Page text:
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Troubleshooting

PivotTable Performance Problems with Networked Tables

Q1:When I link large back-end tables on a network server as the data source for PivotTables, I experience serious deterioration in performance.
A1: Opening PivotTables based on aggregate queries against remote Jet tables requires moving all affected rows of the underlying tables across the network, because the query that performs the aggregation runs on your local computer. In a lightly loaded 100BaseT network, the added opening time for a PivotTable isn't a serious issue. If your network uses 10BaseT media or you're connected to a hub (not a switch), and the network has a substantial amount of traffic, aggregate queries against large tables can slow dramatically. For historical (static) data, consider converting the aggregate query to a make-table query, and changing the data source to the table. Using a table with fewer rows also helps solve performance problems that result from overtaxed server disk drives.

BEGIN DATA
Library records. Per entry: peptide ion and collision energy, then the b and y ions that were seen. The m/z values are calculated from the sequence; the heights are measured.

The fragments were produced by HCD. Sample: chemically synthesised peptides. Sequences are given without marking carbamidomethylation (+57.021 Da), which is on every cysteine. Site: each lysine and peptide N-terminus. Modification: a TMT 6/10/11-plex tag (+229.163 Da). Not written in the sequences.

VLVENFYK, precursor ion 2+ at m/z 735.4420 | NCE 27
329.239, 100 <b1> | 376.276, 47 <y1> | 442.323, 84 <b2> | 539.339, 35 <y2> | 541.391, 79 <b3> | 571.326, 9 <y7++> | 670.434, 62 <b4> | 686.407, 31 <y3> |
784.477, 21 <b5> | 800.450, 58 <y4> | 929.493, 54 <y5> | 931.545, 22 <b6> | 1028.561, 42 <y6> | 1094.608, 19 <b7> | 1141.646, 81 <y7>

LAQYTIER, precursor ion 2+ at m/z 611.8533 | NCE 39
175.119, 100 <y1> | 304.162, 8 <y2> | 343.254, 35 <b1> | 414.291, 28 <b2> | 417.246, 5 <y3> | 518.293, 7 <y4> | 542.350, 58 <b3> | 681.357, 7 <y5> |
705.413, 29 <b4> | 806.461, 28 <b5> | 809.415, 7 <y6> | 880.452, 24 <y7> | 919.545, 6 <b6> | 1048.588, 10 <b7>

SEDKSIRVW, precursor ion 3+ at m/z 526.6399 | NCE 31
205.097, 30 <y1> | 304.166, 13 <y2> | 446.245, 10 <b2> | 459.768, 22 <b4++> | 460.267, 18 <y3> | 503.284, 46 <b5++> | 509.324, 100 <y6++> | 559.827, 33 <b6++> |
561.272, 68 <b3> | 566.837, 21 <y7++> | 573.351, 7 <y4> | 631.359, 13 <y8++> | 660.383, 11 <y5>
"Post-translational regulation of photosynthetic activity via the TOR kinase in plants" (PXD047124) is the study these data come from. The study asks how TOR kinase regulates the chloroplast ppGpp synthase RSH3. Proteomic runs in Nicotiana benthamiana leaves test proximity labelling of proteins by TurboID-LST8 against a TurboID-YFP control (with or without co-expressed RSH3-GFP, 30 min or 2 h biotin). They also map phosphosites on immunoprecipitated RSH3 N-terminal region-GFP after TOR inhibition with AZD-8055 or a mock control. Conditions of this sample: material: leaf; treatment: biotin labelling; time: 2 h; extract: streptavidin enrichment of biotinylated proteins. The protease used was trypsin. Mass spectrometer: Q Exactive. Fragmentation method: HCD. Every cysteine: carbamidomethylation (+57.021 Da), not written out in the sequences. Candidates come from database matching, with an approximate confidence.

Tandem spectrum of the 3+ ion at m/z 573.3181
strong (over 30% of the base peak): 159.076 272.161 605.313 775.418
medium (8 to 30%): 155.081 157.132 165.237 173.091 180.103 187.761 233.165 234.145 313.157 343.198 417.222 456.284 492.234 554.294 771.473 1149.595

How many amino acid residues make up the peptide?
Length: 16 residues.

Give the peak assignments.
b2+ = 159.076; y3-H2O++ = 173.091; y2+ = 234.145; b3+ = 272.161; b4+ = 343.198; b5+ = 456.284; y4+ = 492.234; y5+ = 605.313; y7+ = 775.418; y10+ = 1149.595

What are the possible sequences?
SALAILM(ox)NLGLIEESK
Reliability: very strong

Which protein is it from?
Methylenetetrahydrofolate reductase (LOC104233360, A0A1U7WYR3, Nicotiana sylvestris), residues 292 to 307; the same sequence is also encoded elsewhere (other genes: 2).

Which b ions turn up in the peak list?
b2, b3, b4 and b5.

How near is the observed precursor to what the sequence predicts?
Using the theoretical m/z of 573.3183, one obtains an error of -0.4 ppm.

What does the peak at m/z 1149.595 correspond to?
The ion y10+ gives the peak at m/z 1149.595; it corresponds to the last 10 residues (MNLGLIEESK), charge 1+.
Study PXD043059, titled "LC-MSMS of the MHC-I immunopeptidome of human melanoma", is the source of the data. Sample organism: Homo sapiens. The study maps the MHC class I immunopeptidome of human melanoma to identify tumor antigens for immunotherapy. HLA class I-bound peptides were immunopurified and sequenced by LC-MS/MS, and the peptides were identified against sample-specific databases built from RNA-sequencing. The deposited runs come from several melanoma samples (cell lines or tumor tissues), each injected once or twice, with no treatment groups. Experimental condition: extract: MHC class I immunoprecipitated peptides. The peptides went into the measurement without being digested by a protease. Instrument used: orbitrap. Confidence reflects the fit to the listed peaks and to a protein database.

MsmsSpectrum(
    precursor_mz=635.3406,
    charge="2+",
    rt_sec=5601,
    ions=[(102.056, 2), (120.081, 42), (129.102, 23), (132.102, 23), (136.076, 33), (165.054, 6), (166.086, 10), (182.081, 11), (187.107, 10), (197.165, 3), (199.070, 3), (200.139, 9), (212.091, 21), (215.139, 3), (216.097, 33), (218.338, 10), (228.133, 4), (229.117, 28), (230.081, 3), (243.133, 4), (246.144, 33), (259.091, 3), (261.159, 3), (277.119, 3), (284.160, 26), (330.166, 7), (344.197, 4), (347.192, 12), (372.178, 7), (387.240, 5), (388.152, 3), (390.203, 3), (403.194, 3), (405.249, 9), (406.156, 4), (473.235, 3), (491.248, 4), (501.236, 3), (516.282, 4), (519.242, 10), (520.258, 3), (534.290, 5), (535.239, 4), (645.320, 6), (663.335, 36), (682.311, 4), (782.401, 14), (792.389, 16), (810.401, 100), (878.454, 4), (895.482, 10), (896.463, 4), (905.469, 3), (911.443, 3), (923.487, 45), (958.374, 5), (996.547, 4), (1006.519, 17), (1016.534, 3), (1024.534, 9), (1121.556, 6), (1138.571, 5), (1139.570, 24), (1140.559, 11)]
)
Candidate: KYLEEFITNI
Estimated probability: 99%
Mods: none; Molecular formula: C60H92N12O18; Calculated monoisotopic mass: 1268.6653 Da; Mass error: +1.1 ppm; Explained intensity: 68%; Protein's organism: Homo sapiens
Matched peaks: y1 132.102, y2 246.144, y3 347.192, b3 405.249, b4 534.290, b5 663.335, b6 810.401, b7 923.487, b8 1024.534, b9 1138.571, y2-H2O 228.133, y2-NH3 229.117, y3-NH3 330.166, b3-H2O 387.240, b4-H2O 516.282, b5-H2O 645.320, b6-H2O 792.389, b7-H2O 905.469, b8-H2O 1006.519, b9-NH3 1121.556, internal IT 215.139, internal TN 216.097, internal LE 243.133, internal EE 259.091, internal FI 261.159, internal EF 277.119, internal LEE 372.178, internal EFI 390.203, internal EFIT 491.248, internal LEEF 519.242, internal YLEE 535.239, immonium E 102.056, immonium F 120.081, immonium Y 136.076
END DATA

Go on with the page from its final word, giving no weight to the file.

If you upsize your application to SQL Server, queries run as views, functions, or stored procedures on the server, not the client PC. One of the primary advantages of client/server RDBMSs, such as SQL Server, is that only query result sets move across the network.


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